As a child, I spent many summers visiting my grandparents in the Caribbean. I have fond memories of swimming in a vast, indigo blue sea, under the piercing, bright sun. I loved the power of waves, the feeling of buoyancy, the soft sand between my toes and the liberating sea breeze. In this sea, I fostered a deep love for all things water.
As a university student, I noticed an unfortunate trend in our community amongst those with children. These families stayed close to home, and many were non swimmers. Swimming is a life skill and this deeply concerned me. In my experience with community development and university campus work, encouraging parents to get involved positively impacts families. We initiated a Muslim Women’s Swim Program and personally invited the women and their kids.
On the first day, about sixty women and youngsters showed up. We arranged for all female lifeguards and an indoor pool. The setting was perfect. The dynamics were not so perfect. Not surprisingly, like in many big cities, ethnics pockets of segregation extended to our pool setting. The Somali women stood in one corner, the Malaysians, Arabs and Indo-Pakistani’s all separated into their respective corners of the pool. I concluded that the new swimming experience triggered this behavior.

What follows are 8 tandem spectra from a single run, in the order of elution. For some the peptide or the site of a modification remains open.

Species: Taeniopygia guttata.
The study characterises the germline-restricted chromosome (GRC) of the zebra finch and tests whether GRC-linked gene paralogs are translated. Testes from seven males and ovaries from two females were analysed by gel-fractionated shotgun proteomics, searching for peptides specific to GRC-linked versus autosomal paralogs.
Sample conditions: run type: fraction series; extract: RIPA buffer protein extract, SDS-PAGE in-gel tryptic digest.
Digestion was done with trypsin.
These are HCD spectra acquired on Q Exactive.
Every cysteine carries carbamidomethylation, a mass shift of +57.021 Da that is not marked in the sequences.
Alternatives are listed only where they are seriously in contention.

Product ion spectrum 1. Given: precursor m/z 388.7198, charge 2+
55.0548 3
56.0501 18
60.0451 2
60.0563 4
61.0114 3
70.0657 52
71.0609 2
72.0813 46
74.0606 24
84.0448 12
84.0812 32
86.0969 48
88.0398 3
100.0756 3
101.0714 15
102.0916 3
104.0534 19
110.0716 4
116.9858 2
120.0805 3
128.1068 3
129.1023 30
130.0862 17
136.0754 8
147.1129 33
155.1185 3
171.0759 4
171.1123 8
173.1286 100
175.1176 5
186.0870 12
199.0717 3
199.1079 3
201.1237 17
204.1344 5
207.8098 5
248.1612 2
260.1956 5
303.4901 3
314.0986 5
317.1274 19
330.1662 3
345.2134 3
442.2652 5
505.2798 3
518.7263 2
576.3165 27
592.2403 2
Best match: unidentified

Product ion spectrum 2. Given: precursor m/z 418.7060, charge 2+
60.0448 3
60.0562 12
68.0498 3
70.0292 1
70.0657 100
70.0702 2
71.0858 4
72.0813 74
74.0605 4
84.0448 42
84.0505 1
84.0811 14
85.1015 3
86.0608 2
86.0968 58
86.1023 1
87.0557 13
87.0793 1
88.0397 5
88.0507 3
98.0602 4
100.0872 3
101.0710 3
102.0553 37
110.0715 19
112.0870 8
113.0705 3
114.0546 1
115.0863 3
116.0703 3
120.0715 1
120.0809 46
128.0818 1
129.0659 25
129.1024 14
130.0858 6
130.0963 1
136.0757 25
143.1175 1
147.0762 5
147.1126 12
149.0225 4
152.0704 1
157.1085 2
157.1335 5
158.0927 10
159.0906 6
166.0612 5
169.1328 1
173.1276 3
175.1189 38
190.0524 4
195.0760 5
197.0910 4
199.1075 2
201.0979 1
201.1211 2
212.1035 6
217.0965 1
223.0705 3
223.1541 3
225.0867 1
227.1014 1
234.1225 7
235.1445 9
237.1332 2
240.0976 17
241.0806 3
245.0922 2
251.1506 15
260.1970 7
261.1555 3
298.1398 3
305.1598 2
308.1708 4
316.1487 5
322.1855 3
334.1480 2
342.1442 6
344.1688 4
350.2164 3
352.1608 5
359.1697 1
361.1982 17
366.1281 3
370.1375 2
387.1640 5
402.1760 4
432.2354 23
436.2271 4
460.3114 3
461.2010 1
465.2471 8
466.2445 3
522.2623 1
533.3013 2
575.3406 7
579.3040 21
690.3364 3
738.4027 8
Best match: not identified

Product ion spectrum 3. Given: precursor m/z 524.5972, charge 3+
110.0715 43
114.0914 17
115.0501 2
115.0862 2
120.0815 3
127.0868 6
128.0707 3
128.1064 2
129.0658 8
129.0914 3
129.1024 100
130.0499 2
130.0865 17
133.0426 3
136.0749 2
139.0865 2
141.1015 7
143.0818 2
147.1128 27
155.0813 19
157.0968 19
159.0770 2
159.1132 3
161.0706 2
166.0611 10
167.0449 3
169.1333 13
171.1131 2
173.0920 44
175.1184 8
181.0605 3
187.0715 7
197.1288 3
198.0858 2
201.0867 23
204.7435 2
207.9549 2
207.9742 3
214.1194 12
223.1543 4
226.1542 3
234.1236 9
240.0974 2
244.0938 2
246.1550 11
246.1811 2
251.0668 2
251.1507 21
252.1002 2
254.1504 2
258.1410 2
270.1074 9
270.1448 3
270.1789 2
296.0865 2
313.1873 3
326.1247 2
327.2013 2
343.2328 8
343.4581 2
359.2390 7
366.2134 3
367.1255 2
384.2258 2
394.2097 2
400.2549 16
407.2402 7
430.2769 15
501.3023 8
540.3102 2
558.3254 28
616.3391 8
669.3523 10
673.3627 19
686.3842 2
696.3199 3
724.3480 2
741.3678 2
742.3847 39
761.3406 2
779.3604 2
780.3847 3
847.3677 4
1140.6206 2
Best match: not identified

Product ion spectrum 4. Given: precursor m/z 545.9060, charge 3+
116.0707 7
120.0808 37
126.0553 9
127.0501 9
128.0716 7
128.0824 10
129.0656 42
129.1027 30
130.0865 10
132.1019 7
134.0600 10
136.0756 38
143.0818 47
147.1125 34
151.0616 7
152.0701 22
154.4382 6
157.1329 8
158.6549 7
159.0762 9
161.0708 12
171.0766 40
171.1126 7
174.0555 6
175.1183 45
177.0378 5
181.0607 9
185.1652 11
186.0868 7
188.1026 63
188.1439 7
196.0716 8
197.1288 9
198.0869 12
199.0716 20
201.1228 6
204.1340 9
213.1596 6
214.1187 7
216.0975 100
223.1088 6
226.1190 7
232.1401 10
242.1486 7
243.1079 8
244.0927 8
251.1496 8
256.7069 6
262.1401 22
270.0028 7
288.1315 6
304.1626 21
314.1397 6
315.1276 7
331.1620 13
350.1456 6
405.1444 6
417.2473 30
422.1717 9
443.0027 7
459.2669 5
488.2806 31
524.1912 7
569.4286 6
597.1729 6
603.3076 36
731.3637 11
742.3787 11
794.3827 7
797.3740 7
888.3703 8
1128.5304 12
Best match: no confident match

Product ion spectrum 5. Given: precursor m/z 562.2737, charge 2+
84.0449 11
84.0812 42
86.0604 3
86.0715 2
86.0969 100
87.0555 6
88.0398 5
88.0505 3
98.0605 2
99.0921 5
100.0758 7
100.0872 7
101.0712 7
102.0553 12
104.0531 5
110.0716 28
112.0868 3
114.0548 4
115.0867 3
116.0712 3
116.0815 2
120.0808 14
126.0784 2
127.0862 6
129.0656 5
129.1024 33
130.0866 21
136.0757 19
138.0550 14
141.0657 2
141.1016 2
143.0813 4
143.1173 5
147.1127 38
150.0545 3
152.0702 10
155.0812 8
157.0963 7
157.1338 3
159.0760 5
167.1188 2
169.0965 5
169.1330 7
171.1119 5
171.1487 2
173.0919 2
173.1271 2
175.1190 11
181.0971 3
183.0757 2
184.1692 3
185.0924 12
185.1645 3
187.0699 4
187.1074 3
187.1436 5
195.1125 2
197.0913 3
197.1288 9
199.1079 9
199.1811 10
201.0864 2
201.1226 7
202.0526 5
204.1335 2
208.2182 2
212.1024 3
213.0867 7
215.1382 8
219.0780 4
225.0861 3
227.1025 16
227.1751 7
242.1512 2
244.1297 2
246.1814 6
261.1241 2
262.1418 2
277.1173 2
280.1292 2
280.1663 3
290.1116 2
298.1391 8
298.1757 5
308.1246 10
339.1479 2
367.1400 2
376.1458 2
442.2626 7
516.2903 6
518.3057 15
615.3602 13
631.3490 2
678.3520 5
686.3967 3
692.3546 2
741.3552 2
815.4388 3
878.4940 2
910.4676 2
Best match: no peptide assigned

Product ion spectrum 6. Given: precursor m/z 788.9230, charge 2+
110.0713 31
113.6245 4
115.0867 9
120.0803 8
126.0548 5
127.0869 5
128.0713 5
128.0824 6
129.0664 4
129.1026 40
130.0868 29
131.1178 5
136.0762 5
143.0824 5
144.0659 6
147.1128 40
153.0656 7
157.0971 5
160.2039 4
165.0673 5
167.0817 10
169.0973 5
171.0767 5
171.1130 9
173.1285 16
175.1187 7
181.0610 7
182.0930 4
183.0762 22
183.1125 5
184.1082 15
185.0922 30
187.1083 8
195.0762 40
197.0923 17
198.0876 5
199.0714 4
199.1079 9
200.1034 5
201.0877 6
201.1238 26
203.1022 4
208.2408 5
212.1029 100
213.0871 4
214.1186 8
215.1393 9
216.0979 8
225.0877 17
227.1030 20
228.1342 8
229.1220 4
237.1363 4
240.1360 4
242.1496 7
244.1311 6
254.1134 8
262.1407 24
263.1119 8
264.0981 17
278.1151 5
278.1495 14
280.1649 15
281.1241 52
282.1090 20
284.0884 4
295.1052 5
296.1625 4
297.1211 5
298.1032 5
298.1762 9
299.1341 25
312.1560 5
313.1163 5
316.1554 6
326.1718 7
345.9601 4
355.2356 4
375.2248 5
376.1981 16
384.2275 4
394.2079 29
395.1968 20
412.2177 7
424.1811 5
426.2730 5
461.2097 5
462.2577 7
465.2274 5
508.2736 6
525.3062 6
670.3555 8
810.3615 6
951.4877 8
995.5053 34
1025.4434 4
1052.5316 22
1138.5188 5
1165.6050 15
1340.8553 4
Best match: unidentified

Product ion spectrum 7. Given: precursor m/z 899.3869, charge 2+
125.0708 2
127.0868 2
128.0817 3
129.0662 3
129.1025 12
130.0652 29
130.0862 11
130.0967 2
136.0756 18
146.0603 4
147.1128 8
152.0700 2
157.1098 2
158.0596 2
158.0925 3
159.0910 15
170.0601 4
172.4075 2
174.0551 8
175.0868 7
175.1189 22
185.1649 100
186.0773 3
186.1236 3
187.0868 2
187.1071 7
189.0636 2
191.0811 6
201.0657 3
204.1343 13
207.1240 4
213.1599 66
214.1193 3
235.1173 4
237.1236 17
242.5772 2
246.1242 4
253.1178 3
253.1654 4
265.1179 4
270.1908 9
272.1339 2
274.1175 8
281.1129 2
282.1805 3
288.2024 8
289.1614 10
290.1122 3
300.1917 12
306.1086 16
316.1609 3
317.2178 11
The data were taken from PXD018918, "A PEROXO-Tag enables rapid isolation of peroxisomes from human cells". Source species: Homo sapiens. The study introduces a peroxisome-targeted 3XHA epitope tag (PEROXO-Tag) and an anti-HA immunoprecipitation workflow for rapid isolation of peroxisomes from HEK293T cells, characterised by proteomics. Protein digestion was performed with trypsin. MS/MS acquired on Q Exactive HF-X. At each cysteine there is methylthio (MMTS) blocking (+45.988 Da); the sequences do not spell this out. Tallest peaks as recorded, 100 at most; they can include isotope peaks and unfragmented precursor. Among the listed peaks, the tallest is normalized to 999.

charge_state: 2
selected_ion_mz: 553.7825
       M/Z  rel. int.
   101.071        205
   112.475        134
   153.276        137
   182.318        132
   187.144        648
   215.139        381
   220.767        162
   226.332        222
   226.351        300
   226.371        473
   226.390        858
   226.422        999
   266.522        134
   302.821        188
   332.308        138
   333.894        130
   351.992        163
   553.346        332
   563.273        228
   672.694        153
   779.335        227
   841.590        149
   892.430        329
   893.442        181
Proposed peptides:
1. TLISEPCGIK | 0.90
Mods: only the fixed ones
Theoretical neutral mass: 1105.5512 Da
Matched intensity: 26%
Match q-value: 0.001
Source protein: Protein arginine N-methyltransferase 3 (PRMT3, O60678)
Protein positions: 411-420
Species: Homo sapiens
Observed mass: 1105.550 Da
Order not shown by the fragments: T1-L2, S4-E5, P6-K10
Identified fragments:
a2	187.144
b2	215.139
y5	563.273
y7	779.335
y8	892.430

On the flyer I mentioned “modest, female swimwear.” Many women came in long flowing ethnic garments. The lifeguards voiced extreme concern with excessive fabric and risk of drowning. I calmly explained that these women were new to the sport of swimming and being in a pool. I went around to the different corners and welcomed each participant, describing to them examples of safe and modest swimwear, advising them to cover from their chest to their knees. I also made sure that someone translated the message into their native tongue.
I wondered how we could teach these families to swim. I slipped into the deep end and swam laps with two other ladies. I hoped this would encourage the non swimmers. Surprisingly, after about 20 minutes a Malaysian mother stood in the shallow end teaching her child to float. Intrigued by this, a Somali joined and asked the mom to teach her as well. Slowly, very slowly women came out from their corners and started practicing floating and bobbing with the others.
I watched with delight as the women came together in the water. As the weeks passed, the ethnic barriers broke down. Social integration became a norm. Mothers and children enjoyed floating, bobbing, dunking, and dog paddling and of course exchanging recipes. I saw my beloved sport break down social barriers. Learning to swim fostered a sense of universal sisterhood in the swimming pool and in community life.
Five years later, I returned to my home town. A young child invited me to the swim program, where I saw many familiar faces, diving off the deep end and swimming like fish. Even more wonderful was seeing that many of the children had enrolled in public swim programs and some of them even earned their lifeguard qualifications. Reflecting on the notion of time, patience, and effort, I see depth in the words of our beloved Prophet Muhammad, “Teach your children to swim, shoot archery and ride a horse.” Athletics offer opportunities for physical, social and spiritual lessons.
Sharda Mohamed, a Canadian born mother of two, works part time as a physical therapist She holds a keen interest in fostering leadership, self esteem, and empathy in young children.